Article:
Bishop Akiyama will join the community at Prince of Peace Episcopal Church in Salem, OR for a visitation.
Advent Music for Voice, Instruments and Organ, Dr. Paul Klemme, accompanist, 1975 Gabriel Kney organ.
Guest musicians include Roxanne Shoemaker, Flutist; Mitch Iimori, Oboist; Allison Knotts, Vocalist; Esther Shim, Violinist; Caius Oprea, Violinist; Karen Vincent, Violist; and Annabeth Shirley, Cellist.
The concert will be in person at St. Paul’s with facemasks required and live-streamed on YouTube. Go to stpaulsoregon.org and select “Music Guild Concerts” from the top menu bar. We thank you for your continued support!
Bishop Akiyama will visit with the community at St. Paul’s Episcopal Church in Salem, OR for a visitation.
Join Prince of Peace in Salem for a Trunk-or-Treat event. October 31 at 3:00 pm – 6:00 pm.
This group has curated a unique program featuring classical favorites as well as arrangements of sacred vocal music. The concert will showcase the similarities between four-part vocal and instrumental composition, highlighting the violin family’s unique ability to emulate the human voice.” Music by Scarlatti, Mozart and Hohvannes will be heard.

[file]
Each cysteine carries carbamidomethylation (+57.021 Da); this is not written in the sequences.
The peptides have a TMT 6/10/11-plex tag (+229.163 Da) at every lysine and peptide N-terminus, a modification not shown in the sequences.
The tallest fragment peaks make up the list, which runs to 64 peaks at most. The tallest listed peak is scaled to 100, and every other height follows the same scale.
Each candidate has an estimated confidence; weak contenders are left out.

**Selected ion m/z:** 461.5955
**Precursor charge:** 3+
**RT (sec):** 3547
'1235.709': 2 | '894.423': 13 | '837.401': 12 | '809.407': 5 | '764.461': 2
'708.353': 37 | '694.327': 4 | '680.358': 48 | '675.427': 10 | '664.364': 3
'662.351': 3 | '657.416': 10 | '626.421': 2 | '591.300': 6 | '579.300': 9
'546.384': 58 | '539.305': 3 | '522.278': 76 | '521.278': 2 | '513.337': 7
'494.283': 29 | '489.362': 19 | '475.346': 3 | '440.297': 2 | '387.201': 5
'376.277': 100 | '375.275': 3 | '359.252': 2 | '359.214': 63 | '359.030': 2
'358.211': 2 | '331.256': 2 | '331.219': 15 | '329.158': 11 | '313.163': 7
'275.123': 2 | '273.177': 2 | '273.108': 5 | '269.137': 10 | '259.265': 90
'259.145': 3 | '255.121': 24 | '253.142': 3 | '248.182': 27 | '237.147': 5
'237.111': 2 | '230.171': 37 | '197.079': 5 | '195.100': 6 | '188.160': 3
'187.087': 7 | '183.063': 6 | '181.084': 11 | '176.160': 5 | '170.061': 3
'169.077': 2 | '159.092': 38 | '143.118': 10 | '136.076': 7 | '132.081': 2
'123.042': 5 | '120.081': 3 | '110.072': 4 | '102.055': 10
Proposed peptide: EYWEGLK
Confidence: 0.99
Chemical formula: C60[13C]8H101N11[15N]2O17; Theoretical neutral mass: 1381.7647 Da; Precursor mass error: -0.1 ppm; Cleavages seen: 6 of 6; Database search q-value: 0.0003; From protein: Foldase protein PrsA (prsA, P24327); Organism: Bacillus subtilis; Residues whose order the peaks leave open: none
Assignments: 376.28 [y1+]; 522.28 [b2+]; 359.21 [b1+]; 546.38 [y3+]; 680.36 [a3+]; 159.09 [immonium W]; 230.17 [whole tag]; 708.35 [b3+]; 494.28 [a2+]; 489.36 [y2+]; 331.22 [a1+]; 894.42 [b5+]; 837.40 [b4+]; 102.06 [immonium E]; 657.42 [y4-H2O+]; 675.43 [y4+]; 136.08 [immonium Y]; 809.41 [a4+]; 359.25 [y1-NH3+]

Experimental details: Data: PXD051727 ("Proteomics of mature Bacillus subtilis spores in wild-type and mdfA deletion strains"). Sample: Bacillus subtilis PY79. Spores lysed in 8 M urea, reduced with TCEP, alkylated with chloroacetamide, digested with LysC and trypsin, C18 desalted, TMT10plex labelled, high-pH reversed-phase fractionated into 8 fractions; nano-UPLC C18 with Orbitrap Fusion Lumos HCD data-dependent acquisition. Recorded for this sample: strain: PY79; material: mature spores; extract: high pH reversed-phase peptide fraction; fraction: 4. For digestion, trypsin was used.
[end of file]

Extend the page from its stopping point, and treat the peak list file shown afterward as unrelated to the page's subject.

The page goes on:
Delgani was formed in 2014 with a mission to cultivate an appreciation for chamber music through distinctive performance, innovative programming, educational engagement, and collaboration. The musicians of Delgani are violinists Wyatt True and Jannie Wei, violist Kimberlee Uwate, and cellist
There is no service of Evensong at this time.
The concert is free and open to the public.
Donations to the St. Paul’s Music Guild are gratefully accepted.
The concert will be heard in person at St. Paul’s with masks required.
The concert will also be live-streamed on the YouTube Channel at St. Paul’s Episcopal Church.
Select “Music Guild Concerts” in the upper menu on the home page.
By the Rev. Andy McQuery, Associate Rector at St. Paul’s, Salem